” As we celebrate Independence Day for 2019, I want to reflect on the upcoming referendum and the future political path of the Autonomous Region of Bougainville.
As a Bougainvillean and a Papua New Guinean, I am less concerned about Greater Autonomy, Independence (or the ‘Third Choice’ whatever it might be). The simple fact is that two options are already guaranteed, and it is now for the people to make their choice.
My real concern is more about our insouciance and disregard for good governance that we must sternly guard against, whatever the political outcome of referendum will be. For, good governance is one of the major considerations that must be ticked off or crossed when it comes to ratification of the vote.
Here I say, take heed the soothsayers say, or forever hold your breath.”
Hon. Simon Pentanu MHR GCL : Speaker Bougainville House of Representatives
Picture Above : Prime Minister, JAMES MARAPE and ABG President, DR. JOHN MOMIS signed the joint resolution September 12 at the Presidential villa Buka in front of journalists and the Ministers and members from both the ABG and the National Government. See Part 2 for full details or Download Document Here
Whatever the choice is, and we know that Independence is the greater expectation of most Bougainvilleans, we have to make it work. This is the essence of my message today. Let us not tire of talking about good governance, honest and transparent leadership, common sense, and not being above or beyond reproach. Let us not forget the foundation stones and the building blocks of good government, regardless of what form that Government takes.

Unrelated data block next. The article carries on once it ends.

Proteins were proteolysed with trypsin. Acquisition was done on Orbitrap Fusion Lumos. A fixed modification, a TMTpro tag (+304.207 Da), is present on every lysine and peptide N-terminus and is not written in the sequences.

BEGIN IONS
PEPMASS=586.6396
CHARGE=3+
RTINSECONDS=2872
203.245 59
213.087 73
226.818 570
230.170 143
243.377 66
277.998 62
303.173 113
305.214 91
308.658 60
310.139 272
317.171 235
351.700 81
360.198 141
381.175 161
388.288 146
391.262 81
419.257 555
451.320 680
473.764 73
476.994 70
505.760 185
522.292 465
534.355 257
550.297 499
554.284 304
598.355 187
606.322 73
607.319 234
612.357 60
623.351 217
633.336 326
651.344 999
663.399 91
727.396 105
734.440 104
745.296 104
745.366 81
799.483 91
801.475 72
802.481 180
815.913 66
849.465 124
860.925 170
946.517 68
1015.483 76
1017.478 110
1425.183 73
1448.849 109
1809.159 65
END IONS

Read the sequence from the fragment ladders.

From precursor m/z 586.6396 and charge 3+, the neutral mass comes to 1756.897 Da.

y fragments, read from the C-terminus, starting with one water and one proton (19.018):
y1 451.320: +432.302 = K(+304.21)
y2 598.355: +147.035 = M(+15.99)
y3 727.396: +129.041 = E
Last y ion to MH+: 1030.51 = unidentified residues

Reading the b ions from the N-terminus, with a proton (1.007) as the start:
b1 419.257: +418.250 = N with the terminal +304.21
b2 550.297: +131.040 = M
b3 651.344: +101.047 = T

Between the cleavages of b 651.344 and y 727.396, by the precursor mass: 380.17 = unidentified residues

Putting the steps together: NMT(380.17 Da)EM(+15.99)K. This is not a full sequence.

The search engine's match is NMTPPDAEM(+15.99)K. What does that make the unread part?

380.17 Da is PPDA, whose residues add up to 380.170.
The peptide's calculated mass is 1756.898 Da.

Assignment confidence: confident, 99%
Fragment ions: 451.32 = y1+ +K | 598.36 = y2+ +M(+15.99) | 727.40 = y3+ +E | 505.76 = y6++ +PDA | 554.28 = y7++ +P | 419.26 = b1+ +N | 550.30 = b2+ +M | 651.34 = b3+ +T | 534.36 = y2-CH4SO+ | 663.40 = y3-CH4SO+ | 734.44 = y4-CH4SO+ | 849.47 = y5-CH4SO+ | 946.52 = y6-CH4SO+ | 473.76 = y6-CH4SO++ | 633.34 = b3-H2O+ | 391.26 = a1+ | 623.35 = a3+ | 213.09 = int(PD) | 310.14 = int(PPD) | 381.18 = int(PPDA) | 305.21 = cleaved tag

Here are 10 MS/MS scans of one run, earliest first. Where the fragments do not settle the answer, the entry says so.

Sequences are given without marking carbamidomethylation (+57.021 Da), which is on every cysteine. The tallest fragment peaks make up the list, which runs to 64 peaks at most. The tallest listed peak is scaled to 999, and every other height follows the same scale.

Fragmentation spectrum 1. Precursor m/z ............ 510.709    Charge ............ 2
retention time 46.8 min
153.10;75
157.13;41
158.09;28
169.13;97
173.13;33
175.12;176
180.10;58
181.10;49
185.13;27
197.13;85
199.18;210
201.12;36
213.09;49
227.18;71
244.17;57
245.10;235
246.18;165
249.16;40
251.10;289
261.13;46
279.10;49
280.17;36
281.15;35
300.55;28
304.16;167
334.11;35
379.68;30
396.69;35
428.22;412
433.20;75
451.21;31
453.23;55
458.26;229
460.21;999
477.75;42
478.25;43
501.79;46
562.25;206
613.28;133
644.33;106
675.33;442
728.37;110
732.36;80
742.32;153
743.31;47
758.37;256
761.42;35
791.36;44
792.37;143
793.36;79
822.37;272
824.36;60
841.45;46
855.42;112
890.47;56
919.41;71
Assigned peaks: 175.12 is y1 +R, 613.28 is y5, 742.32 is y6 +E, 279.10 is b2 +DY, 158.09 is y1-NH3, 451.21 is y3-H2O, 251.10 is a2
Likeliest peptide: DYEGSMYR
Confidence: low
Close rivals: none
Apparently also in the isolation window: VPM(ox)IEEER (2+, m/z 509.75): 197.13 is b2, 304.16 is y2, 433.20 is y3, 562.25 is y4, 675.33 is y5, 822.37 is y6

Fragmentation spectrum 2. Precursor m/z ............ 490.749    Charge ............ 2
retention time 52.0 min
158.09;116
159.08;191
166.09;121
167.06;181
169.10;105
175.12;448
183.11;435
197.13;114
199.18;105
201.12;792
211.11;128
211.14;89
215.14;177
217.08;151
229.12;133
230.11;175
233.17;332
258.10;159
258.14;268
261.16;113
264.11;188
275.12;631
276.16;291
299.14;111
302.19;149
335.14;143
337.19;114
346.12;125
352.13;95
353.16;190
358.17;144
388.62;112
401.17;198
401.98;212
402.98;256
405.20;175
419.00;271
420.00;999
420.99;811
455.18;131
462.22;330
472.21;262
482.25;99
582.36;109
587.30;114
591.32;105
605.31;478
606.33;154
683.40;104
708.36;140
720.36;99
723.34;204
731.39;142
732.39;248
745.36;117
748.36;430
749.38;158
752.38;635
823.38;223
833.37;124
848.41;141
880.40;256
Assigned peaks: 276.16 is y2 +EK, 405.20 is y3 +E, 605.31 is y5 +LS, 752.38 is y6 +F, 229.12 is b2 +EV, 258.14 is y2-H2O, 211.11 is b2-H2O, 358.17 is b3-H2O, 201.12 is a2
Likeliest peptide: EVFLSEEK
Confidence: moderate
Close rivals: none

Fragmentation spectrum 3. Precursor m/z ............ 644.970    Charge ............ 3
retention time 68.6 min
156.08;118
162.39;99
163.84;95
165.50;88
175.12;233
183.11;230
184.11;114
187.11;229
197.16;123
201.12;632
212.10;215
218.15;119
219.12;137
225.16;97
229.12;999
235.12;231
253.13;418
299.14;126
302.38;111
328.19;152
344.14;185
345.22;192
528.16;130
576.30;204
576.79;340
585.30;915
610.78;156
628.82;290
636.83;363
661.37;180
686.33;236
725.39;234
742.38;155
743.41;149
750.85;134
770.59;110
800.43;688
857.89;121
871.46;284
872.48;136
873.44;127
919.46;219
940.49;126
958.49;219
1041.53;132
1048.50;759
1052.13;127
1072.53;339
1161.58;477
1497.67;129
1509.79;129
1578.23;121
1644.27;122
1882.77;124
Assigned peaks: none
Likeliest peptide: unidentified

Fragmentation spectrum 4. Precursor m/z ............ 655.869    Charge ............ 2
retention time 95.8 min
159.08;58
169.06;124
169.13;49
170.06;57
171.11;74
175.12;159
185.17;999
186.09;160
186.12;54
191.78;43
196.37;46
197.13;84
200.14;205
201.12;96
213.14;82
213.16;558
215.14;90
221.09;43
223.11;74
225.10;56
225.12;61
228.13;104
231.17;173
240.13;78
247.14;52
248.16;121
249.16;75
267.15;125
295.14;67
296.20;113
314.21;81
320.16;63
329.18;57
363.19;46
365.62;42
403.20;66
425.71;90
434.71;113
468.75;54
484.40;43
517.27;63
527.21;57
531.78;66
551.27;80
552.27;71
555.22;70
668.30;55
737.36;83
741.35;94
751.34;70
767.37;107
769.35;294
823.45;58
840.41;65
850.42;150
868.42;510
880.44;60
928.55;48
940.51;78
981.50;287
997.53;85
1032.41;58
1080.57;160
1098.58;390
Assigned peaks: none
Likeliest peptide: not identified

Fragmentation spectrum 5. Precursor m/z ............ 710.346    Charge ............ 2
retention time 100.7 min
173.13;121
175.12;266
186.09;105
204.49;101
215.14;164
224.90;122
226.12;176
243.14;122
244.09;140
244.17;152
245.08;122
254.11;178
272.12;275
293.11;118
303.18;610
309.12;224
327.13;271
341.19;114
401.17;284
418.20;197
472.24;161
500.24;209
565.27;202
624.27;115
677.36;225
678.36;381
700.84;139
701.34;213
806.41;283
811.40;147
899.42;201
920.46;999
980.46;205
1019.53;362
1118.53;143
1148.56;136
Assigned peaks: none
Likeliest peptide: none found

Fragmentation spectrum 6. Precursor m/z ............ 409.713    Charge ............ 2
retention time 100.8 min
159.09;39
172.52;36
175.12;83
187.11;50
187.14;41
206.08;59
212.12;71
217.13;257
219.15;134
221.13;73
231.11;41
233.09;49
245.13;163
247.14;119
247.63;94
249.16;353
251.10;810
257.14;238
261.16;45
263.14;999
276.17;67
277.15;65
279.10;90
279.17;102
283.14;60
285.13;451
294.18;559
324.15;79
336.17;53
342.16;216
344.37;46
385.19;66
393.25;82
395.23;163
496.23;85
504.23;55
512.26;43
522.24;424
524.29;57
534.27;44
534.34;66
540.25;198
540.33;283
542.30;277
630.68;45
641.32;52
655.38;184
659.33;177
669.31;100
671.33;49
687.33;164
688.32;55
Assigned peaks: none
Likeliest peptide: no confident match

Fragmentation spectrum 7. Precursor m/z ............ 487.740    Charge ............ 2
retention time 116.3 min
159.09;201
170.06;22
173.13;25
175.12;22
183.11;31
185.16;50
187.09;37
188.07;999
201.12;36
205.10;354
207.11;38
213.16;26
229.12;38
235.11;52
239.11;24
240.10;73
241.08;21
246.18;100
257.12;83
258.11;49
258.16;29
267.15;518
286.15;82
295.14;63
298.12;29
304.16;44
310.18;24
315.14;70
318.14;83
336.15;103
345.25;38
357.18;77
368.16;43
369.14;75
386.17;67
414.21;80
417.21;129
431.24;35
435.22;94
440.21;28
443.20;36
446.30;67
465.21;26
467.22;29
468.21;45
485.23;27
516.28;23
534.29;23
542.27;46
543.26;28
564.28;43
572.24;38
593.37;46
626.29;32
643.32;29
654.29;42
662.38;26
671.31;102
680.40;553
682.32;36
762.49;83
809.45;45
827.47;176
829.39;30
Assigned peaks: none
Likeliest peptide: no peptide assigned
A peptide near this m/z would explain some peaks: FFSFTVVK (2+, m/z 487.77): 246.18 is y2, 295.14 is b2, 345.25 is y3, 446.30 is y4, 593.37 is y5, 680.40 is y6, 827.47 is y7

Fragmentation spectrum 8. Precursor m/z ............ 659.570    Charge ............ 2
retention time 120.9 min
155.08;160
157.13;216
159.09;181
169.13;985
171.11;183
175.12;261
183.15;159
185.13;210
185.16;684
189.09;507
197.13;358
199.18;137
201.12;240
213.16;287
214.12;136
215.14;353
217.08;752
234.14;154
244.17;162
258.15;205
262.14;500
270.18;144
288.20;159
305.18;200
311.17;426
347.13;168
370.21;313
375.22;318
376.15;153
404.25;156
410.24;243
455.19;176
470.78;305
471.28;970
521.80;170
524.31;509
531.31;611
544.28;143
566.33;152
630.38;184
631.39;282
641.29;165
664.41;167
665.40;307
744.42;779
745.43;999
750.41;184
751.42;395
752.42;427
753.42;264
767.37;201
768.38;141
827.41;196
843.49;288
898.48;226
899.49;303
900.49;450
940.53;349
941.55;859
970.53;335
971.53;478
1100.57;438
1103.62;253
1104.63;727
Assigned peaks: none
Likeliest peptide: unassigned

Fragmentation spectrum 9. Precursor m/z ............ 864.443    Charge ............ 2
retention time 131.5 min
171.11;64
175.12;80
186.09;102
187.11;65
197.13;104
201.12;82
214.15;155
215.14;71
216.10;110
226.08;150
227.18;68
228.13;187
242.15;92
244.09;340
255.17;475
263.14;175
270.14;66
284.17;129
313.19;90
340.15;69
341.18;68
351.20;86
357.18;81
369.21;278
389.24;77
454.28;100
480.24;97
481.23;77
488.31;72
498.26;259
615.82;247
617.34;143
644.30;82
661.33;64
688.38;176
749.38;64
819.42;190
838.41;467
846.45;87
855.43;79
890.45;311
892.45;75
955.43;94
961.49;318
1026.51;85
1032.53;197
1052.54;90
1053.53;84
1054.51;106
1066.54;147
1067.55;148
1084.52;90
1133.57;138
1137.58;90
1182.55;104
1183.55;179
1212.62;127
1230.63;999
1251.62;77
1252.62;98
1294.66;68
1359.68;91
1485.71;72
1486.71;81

Adherence to good governance must be the message delivered in unison by the people to their representatives in the House of Representatives and to Leaders in Government. All Leaders, whether at the national, provincial or community government level, must be held to account.
Without regard for good governance the writing is on the wall. We know this from the countless examples of developing countries that have been turned into pariah states by their own Leaders in power.
Let us avoid the pitfalls of bad governance by making a conscious and conscientious choice for good governance without making compromises, taking short cuts or looking for quick fixes at the leadership level.
Nothing is more certain than the dire consequences that befall a people whose leaders turn a blind eye, a deaf ear and who play mute to the evils of corruption.
Conversely, nothing is more certain than the successes and gross national happiness and contentment that follows when elected leaders live up to the oaths and loyalties they swear by and the responsibilities they promise to live up to in office, leading the people from the front.
We can grab and take the opportunities to heart or we can squat and squander them. It is my sincere hope this Independence Day, that our leaders take the former rather than the latter path.
Hon. Simon Pentanu MHR GCL
Bougainville House of Representatives
Part 2 Editors note
Congratulations to Simon Pentanu, who has been named on the 2019 Independence Day Anniversary Honours List. Simon Pentanu
Mr. Pentanu will be awarded the Grand Companion of the Order of Logohu (GCL) Conerred with the title of “Chief” for distinguished public service in the senior roles of Clerk of the National Parliament, Chief Ombudsman, and currently as Speaker of the House of Representatives of the Autonomous Region of Bougainville.